Monday, May 5, 2014

What is the "Still Working Exception?"

What is the "Still
Working Exception?"

There is no still working exception for IRAs, Simple IRAs or SEP IRAs. This exception only applies to certain qualified employer retirement plans. If you have a qualified employer retirement plan,
you generally need to start taking required minimum distributions (RMDs) by April 1st of the year following the year you turn 70½, just like the standard IRA RMD rule. However, your employer plan may have a “still working exception” for employees who are still actively working for that employer but are over the age of 70½. Under this exception, as long as the employee doesn't own more than 5% of the company, an employee who is over 70½ but is still working for the company, may choose to delay his/her first RMD from that employer retirement plan until April 1st of the year following the year the employee retires.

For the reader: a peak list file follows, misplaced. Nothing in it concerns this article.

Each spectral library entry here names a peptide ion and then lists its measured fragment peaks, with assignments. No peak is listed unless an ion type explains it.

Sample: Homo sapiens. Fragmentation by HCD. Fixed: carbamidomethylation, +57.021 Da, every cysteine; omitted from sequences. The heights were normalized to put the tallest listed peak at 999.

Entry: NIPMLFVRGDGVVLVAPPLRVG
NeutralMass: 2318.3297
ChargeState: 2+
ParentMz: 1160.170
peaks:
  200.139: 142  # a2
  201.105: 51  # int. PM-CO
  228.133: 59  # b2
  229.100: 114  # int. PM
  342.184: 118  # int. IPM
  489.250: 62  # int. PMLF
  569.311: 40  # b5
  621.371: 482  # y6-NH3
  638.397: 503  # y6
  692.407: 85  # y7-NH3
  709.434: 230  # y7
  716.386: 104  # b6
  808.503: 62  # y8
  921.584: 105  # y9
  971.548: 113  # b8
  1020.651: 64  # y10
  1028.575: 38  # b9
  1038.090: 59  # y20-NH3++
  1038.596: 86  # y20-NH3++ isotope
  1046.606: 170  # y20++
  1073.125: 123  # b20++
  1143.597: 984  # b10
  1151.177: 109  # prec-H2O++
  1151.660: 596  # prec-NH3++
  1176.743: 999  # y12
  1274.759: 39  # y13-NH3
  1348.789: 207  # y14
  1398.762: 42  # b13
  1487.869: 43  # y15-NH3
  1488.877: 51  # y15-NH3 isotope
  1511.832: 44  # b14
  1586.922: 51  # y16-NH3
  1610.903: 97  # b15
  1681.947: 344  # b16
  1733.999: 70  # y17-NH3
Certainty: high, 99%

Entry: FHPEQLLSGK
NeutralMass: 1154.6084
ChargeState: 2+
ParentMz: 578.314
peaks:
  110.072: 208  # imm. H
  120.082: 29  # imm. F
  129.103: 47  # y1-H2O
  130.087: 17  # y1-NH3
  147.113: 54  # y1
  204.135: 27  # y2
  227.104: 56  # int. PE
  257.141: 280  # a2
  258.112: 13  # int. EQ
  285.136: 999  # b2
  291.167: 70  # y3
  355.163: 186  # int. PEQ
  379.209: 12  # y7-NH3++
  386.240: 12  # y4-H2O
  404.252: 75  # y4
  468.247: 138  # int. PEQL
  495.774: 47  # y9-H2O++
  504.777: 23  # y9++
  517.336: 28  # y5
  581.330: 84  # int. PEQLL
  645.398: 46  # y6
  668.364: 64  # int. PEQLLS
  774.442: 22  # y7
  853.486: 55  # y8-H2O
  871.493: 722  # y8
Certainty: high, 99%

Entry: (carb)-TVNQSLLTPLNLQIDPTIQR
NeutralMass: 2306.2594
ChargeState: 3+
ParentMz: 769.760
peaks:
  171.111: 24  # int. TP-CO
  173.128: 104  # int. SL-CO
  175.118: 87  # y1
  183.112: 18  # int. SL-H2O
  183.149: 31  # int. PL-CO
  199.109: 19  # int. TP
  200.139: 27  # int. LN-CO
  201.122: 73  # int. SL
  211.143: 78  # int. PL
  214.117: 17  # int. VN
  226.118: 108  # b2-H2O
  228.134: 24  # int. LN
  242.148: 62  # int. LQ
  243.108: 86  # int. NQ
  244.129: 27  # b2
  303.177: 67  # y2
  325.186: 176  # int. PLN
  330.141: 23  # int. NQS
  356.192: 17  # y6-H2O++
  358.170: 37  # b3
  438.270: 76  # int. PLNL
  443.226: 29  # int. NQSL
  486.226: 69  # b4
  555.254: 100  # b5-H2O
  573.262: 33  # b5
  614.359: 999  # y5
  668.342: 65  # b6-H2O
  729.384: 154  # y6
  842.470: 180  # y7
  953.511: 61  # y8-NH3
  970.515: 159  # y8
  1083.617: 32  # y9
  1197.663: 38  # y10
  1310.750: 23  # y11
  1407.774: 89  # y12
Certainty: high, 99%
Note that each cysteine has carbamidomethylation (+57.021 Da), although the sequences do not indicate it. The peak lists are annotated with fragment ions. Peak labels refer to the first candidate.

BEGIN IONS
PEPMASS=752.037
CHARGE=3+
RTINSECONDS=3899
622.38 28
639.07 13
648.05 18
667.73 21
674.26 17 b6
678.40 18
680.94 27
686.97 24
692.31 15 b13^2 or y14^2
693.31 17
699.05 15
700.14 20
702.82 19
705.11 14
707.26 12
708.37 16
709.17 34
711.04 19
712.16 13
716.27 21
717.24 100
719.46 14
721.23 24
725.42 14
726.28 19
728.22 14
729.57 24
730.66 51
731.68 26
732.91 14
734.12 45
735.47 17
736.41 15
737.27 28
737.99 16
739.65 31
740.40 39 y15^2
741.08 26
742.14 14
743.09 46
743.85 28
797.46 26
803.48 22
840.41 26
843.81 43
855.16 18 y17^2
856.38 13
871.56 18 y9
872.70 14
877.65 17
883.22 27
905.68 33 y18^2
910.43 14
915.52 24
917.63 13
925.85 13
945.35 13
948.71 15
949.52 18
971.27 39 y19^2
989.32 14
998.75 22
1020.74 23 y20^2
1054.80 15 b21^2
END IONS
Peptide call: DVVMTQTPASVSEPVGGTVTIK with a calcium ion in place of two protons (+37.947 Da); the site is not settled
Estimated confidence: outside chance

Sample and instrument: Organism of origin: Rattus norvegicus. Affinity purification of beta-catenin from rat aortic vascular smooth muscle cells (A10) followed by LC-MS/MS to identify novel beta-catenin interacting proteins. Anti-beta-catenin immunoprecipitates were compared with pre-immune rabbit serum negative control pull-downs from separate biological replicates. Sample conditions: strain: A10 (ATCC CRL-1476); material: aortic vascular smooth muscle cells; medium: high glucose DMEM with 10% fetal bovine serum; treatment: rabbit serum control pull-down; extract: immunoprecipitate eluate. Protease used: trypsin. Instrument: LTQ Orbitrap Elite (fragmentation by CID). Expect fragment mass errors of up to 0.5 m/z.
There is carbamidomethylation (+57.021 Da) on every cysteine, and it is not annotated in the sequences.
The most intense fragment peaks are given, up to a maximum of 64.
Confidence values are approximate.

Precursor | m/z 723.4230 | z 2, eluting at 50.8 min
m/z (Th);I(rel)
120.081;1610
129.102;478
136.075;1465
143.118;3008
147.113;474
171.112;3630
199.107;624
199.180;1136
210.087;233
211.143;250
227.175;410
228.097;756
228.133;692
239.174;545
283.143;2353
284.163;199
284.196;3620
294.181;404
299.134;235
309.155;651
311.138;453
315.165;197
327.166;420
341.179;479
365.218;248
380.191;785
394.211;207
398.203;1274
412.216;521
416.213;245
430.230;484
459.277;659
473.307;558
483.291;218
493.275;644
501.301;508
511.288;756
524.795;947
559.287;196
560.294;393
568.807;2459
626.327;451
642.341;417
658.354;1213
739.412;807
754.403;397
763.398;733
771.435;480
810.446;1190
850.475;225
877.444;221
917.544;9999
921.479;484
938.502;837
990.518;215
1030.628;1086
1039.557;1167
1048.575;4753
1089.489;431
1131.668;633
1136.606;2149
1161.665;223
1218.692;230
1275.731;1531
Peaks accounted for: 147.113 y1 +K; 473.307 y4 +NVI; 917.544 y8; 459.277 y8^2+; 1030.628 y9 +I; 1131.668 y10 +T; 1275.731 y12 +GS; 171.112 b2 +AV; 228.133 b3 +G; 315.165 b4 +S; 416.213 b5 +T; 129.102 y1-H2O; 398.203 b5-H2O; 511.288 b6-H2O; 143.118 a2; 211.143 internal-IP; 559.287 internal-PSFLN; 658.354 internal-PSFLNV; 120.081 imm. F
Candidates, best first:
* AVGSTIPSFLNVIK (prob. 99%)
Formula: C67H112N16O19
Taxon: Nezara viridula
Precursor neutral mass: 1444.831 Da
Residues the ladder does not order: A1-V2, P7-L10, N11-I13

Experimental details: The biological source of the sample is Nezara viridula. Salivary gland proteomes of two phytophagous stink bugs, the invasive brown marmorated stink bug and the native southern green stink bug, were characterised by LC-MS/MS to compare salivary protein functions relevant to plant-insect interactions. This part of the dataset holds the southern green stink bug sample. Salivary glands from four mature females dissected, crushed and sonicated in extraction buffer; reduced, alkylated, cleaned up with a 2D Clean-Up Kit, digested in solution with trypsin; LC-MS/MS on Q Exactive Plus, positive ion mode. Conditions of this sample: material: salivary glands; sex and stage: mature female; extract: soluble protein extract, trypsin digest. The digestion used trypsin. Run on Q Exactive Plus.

Note: Many are confused by this rule so to clarify, if the 70½+ employee also has an IRA, the employee must begin taking his/her RMDs from that IRA even though he/she is still working and has elected to delay RMDs from his/ her employer qualified retirement plan.

To illustrate the still working exception, assume you have a 401(k) and the plan permits a still working exception, an option you elected. You are now 72 years old and you decide to retire today. Your retirement immediately triggers your required beginning date for distributions as April 1, 2015 and thus begins your RMD requirement. 
The catch in this scenario is, if you choose to delay your first RMD and do not take it until, say, March 2015, you will still need to take your regular RMD for 2015 by December 31st next year.

For some people, having to take two RMDs in the same tax year is not a good idea from a tax planning perspective. Be sure to consult with your personal retirement distribution expert and tax advisor to determine your best course of action.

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